CAGE Preparation Kit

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CAGE Preparation Kit

CAGE Preparation Kit is a ready-to-use product that includes reagents* and the protocol necessary for the preparation of a CAGE library, which allows the easy introduction of Cap Analysis of Gene Expression, CAGE, into your R&D.
* Note: Reverse Transcriptase is not inclued.

CAGE enables sequencing and mapping of short tags derived from the 5'-end of mRNA, thereby quantifying the frequency of tag sequences. A distinctive feature of CAGE is its capability to accurately identify promoter sites for each transcript and obtain gene expression profiles based on identified promoters.

A sequencing run using one channel on the Illumina Sequencer can yield over 4,000,000 reads per sample. Expression profiles obtained from DeepCAGE (i.e., combination of next-generation sequencing with next-generation expressing profiling) will be powerful tools for various gene expression analyses and genome annotation projects.

Applications

  • Genome-wide gene-expression analysis
  • Prediction of promoter sites
  • Quantitative mRNA expression profiling

Examples of actual usage of CAGE

  • "Functional Annotation of Mouse (FANTOM) project" by RIKEN
  • "Encyclopedia of DNA Elements (ENCODE) project" by the National Institute of Health (NIH)
  • "Gene Networks project" by the Ministry of Education, Culture, Sports, Science and Technology

Product specifications

  • The cap-trapper method involves capturing the 5'-cap of mRNA while removing rRNA.
  • The random priming method allows generation of hybridization products from non-coding mRNAs, in addition to those from mRNAs
  • The use of barcodes allows multiplex sequence analysis.
  • Prepared CAGE libraries can be analyzed with an Illumina next-generation DNA sequencer.
  • Note: the CAGE Kit does not contain reverse transcriptase.

For data analysis, Platform system for next-generation sequencing (NGS) data analysis is available at the National Institutes of Genetics.
National Institutes of Genetics > NGS Analysis Platform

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Technical Information

CAGE is a novel approach for identifying promoters and gene expression profiling.
CAGE is based on full-length cDNA library technology for next-generation sequencing technologies, where an adaptor is ligated to the 5’ end of each full-length cDNA. By mapping genomic sequences on the CAGE tags, transcriptional start sites can be identified. Thus, CAGE can be a powerful tool for discovery of novel genes, genome-wide gene-expression profiling, and promoter analysis.

Sample Data Download

Downlod the raw fastq data, processed fastq data, reference genome, and analysis results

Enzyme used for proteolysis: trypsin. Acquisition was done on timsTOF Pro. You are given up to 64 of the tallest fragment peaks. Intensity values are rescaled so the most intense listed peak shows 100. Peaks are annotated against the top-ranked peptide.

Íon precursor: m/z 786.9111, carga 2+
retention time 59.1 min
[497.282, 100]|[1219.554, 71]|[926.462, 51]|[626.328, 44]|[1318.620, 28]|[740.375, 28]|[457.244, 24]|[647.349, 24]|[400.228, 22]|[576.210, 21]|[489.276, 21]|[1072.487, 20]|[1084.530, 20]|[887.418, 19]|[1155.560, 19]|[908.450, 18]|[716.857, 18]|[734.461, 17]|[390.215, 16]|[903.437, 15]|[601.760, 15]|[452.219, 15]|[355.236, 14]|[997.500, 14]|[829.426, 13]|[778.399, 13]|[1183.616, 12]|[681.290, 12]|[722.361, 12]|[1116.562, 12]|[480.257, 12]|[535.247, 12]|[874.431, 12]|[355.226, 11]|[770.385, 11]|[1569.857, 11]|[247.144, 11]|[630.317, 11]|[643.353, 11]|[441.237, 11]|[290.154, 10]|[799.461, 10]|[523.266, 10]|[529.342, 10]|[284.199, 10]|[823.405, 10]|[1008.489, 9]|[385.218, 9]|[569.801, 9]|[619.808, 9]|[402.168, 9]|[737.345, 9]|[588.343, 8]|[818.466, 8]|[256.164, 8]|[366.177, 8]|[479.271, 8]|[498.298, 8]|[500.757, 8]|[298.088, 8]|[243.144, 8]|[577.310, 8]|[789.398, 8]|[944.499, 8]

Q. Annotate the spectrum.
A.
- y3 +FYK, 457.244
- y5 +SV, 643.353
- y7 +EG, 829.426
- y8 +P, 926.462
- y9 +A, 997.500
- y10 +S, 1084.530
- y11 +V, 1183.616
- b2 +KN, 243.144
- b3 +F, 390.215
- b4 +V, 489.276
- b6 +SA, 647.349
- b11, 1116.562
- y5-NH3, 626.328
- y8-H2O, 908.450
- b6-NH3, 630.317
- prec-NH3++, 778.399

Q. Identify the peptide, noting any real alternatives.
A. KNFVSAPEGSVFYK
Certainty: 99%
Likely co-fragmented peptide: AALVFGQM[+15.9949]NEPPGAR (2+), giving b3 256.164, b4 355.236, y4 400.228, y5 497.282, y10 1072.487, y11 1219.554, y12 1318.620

* The file may take some time to download as the total data size is 32.6GB.
Download

Difference from RNA-Seq and other gene analysis techniques

Different from Microarray and RNA-seq, CAGE is able to accurately identify transcriptional start sites (TSSs) and the corresponding promoter regions through sequencing the 3’ end of cDNA (5’ end of RNA). This makes CAGE a powerful tool to analyze the gene regulation in the TSSs level, enabling analysis of the gene regulated by multiple alternative promoters. Therefore, CAGE can serve as a new perspective approach for genome annotation, by elucidating transcriptional signaling cascades, and performing other functions.

Comparison among major gene expression analysis techniques
CAGE RNA-seq SAGE Microarray
de novo Gene Finding ×
Gene Expression Quantification 1
Determining Promoter Site × ×
Motif Finding for Transcription Factor Binding Site × 2 × 2
Identification of Bidirectional Enhancer RNA × × ×
Determining Transcription Start/1st Exon Site × ×
Determining Gene Structure (intron/exon, alternative splicing variants) × 3 × ×
Duration of Work Process
Library Preparation Complicatedness × 4
Data Analysis Tools
  • 1 free of PCR biasunaffected by gene size
  • 2 depending on known 5' end sequence information
  • 3 depending on sequence depth
  • 4 8 days

References

FANTOM main paper

Others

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  2. Roy S et al, Redefining the transcriptional regulatory dynamics of classically and alternatively activated macrophages by deepCAGE transcriptomics, Nucleic Acids Res, 43(14), 6969-6982 (2015)
  3. Yu NY et al, Complementing tissue characterization by integrating transcriptome profiling from the Human Protein Atlas and from the FANTOM5 consortium, Nucleic Acids Res, 43(14), 6787-6798 (2015)
  4. Mina M et al, Promoter-level expression clustering identifies time development of transcriptional regulatory cascades initiated by ErbB receptors in breast cancer cells, Sci Rep, 5, 11999 (2015)
  5. Ramilowski JA et al, A draft network of ligand-receptor-mediated multicellular signalling in human, Nat Commun, 6, 7866 (2015)